What is an Epidemic?
An epidemic occurs when an unusually large number of people in a community get sick at the same time. Examples of epidemic diseases include typhus, influenza, the Black Death, malaria, and smallpox.
What causes an Epidemic?
There are a number of events that can trigger an epidemic.
Infected food and water – An outbreak can begin if food or water becomes contaminated. If a city’s local water supply becomes infected, some people in the city will get sick, causing an epidemic.
Increased virulence of the disease – Sometimes the pathogen (germ) that causes the disease can change and become more virulent. This means it can more easily infect people and make them sick.
Introduction of a new disease – Many outbreaks begin when a new disease is introduced into a population. This happened when Europeans brought smallpox to the Americas, killing up to 90% of the native population.
Lower resistance to a disease – Sometimes starvation and a poor diet can make a population less resistant to a disease that causes an epidemic.
Natural disasters and wars – Natural disasters and wars can trigger disease outbreaks by contaminating water supplies, creating new diseases, and reducing people’s resistance to disease.
How does Disease spread?
Disease can spread and be transmitted in many ways, including:
Insects – Insects can carry disease and spread it from person to person. Examples of diseases caused by insects include plague and malaria.
Airborne transmission – Infection can also be spread through the air, usually when a person coughs or sneezes. Examples of airborne diseases include influenza, measles, and tuberculosis.
Foods and water – Some diseases can be spread through contaminated food or water. Examples include cholera, dysentery and typhoid fever.
How do they end?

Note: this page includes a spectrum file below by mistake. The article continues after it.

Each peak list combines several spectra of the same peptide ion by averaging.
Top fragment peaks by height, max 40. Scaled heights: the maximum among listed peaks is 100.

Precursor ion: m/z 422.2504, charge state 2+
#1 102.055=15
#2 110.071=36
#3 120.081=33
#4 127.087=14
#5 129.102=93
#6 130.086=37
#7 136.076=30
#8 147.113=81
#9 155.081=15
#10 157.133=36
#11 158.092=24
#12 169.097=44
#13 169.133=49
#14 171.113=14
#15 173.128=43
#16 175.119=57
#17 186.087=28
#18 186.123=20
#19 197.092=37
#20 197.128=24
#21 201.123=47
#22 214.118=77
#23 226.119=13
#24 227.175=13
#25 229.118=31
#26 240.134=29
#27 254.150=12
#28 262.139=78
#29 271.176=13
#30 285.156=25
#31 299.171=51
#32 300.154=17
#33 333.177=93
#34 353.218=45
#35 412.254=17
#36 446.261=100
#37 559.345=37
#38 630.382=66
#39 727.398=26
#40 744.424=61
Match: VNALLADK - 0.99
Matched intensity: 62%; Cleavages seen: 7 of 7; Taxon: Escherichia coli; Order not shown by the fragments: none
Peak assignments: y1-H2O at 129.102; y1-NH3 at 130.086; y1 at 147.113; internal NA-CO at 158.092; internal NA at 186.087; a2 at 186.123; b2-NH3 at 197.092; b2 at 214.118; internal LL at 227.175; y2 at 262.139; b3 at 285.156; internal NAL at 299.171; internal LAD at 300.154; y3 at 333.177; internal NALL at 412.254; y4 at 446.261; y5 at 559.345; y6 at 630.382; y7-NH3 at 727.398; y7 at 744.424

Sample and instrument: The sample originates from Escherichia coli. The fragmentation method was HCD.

Although epidemics can spread quickly and kill millions, they eventually end. There are different reasons why an outbreak can end:
Fewer Hosts – When an epidemic breaks out, it can strike the weakest and most susceptible. These people may die or survive. If these people survive, they may develop immunity against the disease. Over time, the disease finds fewer and fewer hosts it can easily attack. Eventually, the epidemic slowed down and ended.
Seasonal – Some diseases are seasonal. For example, the flu spreads more easily during the winter and tends to disappear in the spring.
Fewer Carriers – Sometimes carriers can be inactive. An example of this is mosquito-borne malaria. Mosquitoes become inactive in cold weather or in winter.
What is a Pandemic?
A pandemic is an epidemic that has spread over a large area, often across multiple continents or worldwide.
Six Stages of a Pandemic
The World Health Organization (WHO) describes six stages of a virus pandemic:
Viruses are found in animals, but not in humans.
Viruses have been found in humans.
There are small clusters of the disease, but it doesn’t spread quickly.
The virus is transmitted from person to person and there are community outbreaks of the disease.
The virus has spread to at least two countries. An official pandemic is imminent.
The disease is currently classified as a pandemic.